1

Psycholizard Sept. 20, 2013 @ 4:04 p.m.

If everything is great, if the most incredibly sleazy episode in memory is OK with everyone, why not let the downtown crowd keep running things. But we've been told first of open sex in City offices, then we're told it didn't happen. We've been told that the Mayor did crime for Sunroad to steal parkland, then we're told the vote for the giveaway, which involved dozens, was perfectly fine. The're trying to say that the sleaze in San Diego politics starts and ends with Filner, if Michael Aguirre will let them get away with that, he's another crook. I believe in him, but if he can't jab anymore, he's got to leave the ring.

1

Yankeedoodle Sept. 20, 2013 @ 5:01 p.m.

Psycholizard: There Will Be Jabbing. (Also, huzzah for putting in a plug for Handel, elsewhere.)

1

Don Bauder Sept. 20, 2013 @ 7:32 p.m.

Yankeedoodle: Here's another Handel fan. We have CDs of at least 20 Handel operas and oratorios, along with much orchestral music. Sometimes we travel long distances to see a Handel opera or oratorio performed as an opera. Best, Don Bauder

1

Yankeedoodle Sept. 21, 2013 @ 6:34 p.m.

Don: Do you go to singalong Messiah at Christmas time?

0

Don Bauder Sept. 20, 2013 @ 7:29 p.m.

Psycholizard: The downtown corporate welfare crowd has won, it appears to me. Brace yourself for a convention center expansion that is a complete waste of funds because the market is supersaturated, and a Chargers football stadium for which taxpayers will pick up 80% of the tab. Best, Don Bauder

1

Psycholizard Sept. 20, 2013 @ 7:35 p.m.

The statements by Mike Aguirre and Bruce Coons in the UT were shockingly weak. How can we we persuade these decent men to aim their cannons at the towers of greed and fire away. They are outsiders, they must establish the depravity of the insiders, then the enormity of the danger, then the proposed reforms. If they can't show that the insiders are causing the problems, profiting from the problems, that insiders are the problem, then no one has any reason to turn to outsiders.

1

Don Bauder Sept. 21, 2013 @ 7:50 p.m.

Psycholizard: Aguirre is being gentler this time around. However, his program is sound: the money should go first to infrastructure, particularly water, neighborhoods, services. He wants to see electricity rates go down as rooftop solar booms. Best, Don Bauder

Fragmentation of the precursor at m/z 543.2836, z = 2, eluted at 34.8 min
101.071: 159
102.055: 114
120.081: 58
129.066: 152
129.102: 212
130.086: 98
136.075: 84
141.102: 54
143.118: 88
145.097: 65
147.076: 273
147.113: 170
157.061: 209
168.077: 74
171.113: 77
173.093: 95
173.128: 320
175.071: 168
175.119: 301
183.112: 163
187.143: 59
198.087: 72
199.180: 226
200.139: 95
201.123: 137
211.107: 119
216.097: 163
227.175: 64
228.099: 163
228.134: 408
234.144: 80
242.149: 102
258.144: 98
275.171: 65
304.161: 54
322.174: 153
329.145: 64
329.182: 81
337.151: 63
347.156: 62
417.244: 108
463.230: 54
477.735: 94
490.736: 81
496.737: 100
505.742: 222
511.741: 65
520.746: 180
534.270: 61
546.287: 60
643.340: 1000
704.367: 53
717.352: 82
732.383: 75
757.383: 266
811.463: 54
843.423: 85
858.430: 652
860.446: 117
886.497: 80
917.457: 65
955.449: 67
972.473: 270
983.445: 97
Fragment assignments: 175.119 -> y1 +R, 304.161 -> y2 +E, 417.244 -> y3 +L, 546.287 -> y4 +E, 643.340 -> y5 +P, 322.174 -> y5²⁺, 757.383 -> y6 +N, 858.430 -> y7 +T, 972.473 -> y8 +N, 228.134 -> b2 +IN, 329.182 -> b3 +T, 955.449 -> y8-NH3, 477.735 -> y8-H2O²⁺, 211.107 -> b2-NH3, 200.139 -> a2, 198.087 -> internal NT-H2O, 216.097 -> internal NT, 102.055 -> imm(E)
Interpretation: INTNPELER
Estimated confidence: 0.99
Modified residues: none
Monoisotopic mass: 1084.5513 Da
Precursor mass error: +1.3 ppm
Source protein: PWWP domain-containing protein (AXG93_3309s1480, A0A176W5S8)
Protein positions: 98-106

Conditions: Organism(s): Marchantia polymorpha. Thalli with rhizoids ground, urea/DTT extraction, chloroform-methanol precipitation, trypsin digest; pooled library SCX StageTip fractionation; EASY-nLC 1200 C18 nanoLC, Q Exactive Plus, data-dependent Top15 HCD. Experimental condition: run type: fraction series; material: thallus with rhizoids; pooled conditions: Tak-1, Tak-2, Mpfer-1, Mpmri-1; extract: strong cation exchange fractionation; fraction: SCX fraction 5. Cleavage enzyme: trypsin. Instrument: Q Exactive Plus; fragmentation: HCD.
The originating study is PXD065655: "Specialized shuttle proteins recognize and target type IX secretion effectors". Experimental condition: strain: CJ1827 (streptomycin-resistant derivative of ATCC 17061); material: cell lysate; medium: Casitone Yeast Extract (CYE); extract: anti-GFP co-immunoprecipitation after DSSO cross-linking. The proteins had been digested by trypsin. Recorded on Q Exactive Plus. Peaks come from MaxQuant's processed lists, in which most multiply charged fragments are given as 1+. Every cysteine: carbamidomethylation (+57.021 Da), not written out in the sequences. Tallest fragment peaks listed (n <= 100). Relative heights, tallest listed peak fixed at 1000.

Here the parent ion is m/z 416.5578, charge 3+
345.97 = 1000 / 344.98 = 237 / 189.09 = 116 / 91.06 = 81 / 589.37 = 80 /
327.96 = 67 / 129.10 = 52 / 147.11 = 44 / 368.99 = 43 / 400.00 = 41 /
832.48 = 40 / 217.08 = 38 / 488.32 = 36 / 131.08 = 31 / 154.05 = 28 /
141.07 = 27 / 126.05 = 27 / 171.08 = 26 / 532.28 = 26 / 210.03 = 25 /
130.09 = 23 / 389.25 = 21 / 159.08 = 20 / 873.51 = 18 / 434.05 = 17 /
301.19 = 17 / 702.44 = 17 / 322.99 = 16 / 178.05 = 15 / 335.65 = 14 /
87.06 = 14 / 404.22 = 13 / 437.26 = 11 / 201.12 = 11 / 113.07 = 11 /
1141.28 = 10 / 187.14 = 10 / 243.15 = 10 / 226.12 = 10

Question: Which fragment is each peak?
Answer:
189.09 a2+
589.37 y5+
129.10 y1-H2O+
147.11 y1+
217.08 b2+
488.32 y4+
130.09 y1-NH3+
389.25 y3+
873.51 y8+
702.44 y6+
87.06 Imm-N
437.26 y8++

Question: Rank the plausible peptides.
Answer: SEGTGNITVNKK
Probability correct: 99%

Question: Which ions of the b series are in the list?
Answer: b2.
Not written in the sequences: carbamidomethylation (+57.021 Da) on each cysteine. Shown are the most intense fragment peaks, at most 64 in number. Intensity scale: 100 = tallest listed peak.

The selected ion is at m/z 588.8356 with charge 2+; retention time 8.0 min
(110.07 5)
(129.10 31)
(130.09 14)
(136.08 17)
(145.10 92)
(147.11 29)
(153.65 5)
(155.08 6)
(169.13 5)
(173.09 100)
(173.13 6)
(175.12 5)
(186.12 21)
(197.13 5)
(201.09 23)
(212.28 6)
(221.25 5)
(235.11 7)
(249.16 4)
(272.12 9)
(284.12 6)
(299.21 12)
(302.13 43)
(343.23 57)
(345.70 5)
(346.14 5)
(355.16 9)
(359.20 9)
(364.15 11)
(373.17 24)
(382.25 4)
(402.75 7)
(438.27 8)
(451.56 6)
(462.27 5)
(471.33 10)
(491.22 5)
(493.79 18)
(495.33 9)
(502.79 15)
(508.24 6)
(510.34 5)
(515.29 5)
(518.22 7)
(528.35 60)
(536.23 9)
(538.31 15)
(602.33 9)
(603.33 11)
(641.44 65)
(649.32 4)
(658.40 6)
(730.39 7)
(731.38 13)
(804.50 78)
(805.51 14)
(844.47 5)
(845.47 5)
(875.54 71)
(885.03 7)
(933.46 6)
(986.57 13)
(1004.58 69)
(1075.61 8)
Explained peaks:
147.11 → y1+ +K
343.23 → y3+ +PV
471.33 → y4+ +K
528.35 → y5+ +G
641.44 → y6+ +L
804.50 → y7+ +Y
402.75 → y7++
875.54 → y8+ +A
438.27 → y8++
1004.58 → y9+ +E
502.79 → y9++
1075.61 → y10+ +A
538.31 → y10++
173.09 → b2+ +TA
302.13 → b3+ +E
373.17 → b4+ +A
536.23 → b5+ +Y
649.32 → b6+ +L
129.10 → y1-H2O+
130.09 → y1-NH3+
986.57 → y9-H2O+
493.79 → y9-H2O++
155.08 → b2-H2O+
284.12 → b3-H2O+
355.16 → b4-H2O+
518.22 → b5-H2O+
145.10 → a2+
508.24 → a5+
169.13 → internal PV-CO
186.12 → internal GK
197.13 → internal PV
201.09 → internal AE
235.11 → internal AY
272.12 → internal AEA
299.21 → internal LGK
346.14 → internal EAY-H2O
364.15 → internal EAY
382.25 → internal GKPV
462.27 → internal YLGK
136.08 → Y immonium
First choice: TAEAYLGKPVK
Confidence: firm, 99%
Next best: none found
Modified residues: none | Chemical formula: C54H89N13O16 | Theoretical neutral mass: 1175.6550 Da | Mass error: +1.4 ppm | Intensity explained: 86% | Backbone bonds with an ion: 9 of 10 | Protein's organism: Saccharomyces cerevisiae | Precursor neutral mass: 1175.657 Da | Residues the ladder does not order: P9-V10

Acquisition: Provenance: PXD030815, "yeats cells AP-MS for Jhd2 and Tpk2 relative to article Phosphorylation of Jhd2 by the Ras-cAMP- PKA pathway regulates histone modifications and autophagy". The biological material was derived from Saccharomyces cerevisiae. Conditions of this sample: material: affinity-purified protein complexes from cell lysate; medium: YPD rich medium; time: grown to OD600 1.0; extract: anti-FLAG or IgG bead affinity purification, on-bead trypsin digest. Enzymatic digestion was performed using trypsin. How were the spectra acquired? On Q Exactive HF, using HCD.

1

Yankeedoodle Sept. 21, 2013 @ 6:30 p.m.

Tres logical, Psycholizard. I did not read the U-T. I keep waiting for some info about Aguirre's schedule. Hard to show support when you don't know what the apparatus is yet.

0

Don Bauder Sept. 21, 2013 @ 7:51 p.m.

Yankeedoodle: Aguirre's apparatus should be set up soon. Best, Don Bauder

1

Don Bauder Sept. 21, 2013 @ 9:31 p.m.

Yankeedoodle: Here's the address for volunteers: http://mikeformayor.org/volunteer. Best, Don Bauder

1

shirleyberan Sept. 21, 2013 @ 8:24 p.m.

He better hurry. The guy came up on my porch last week to ask if I was gonna vote for Fletcher. I didn't even let him speak cause I saw his paper with a big Fletcher in print he was holding. I said I've been following things and I know what I'm gonna do. I hear somebody has to get 50%of votes or there will be a runoff election.

1

Don Bauder Sept. 21, 2013 @ 9:33 p.m.

shirleyberan: Yes, if anybody gets 50%, there is no runoff. That winner is mayor. The downtown corporate welfare crowd will throw money like mad behind Faulconer to get him elected on only one ballot. Best, Don Bauder

0

PacificBeachgirl Sept. 26, 2013 @ 1:31 p.m.

Why is Aguirre lauding Jan Goldsmith today, on his website?

0

Don Bauder Sept. 27, 2013 @ 10:19 a.m.

PacificBeachgirl: I don't know about it. I do know that Aguirre has praised Goldsmith for some things. Goldsmith has not reciprocated. Goldsmith has admitted that he started plotting to oust Filner in January. This is very important and will become more important as time goes on. Best, Don Bauder

1

John Kitchin Oct. 6, 2013 @ 8:33 p.m.

Excellent article, and gets to the point, but San Diego is equally as horny as Washington, and I would like to be more specific, but one does not kiss and tell.

1

dwbat Oct. 16, 2013 @ 10:36 p.m.

"Slick Willy" Clinton should never have been subject to impeachment over the Monica affair. But he definitely should have resigned after his reprehensible behavior with a young intern was exposed. Also, the campaign ticket should have been Gore/Clinton, and there wouldn't have been a sex scandal. But Clinton had his apologists then, just like Filner still has now. Go figure. Both told lies, and let down their supporters. Birds of a feather in many ways.

1